Less than a block away from Ellen’s office, there he was, walking across the street in front of City Hall after this afternoon’s ballot drawing.

"That’s a lot of malarkey, them criticizing me for the school," Capuana said. "My fellow citizens recommended that they name the school after me, and they paid me the highest honor that I can enjoy while I’m still alive. Why do people know Vinny Capuana? Because he’s served your kids for 27 years."

He took the shot from Ellen with a smile, but the blast sent his way from fellow candidate Jose Sandoval elicited a dumbfounded look.

Arguing a clear-the-decks approach to City Hall in the aftermath of Sammy Rivera’s dethronement earlier this year on corruption charges, Sandoval said Passaic’s abysmal ranking among school districts statewide warrants low marks for Capuana.

That provoked a big objection from the school board prez, who also works as the city’s director of code enforcement and housing inspections..

"Does he know the makeup of our city?" Capuana said of Sandoval. "Does he know that 25 percent of our kids go from one school to another in the middle of the school year? Does he know the state mandates we have to comply with? Listen, this year we had a kid go to Princeton University. I came here in 1948. An immigrant. I didn’t go to college, but I made sure my kids went to college.

"Sandoval doesn’t know the community," Capuana added. "He doesn’t know the makeup of the kids in the community. He says he wants golf team in town? We have a golf team, and a swim team. Every night, 90 percent of our schools are open so the kids can go there. He doesn’t know."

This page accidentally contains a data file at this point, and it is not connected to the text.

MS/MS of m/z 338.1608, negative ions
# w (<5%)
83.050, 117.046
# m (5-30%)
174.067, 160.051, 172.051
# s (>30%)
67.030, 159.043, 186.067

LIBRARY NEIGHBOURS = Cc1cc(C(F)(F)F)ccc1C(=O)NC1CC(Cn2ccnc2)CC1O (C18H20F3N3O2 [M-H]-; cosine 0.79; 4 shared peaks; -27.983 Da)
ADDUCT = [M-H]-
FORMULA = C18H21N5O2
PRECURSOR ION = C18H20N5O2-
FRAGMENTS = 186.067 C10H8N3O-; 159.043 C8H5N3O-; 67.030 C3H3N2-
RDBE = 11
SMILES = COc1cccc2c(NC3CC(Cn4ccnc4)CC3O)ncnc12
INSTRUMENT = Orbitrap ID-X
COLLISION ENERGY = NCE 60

If Capuana and Ellen have the same street history going back over 50 years, Ellen and Sandoval share the same party.

Or at least they did until this year.

"I was a Republican," Ellen said. "I’m a past president of the Passaic Republican Party. But I made the switch to independent during Obama’s candidacy. I’ll be honest. I became disenchanted with everything under Bush. We have to change, it’s the only answer for us if we’re going to survive."

Although Capuana’s a proud Democrat, going back to when he was an Army recruit at Fort Knox, voting for John F. Kennedy, he checks anyone’s assertion that because he served with Rivera he therefore has special ties to the fallen Democratic Party mayor.

"I’ve been a city employee since 1988," Capuana said. "I’ve worked for five mayors. When I say I want to ‘continue’ the progress we’ve made, I’m speaking about continuing certain things. Nobody can say the streets aren’t clean, or that crime hasn’t been down."

There’s a new side and an old side, insisted Ellen.

"I’m on the new side," he said.

Capuana, he said, represents the old.

But on the issues, there’s no big divide.

"The gang problem in Passaic has been blown out of proportion," said Ellen. "Don’t get me wrong. There’s a gang problem. But it’s nothing like LA or New York."

Whoever proves to be the new mayor, he will serve for six months, then face another election for a full term. With that in mind, neither man will promise anything, except to run hard, and represent the diversity of Passaic, and the sense is whatever divergent tag lines they run on, they’re from the same school, and maybe that’s because they come from the same neighborhood: 73 and 75 Washington Place,not farfrom the tower.

For Capuana and Ellen, the local roots run deep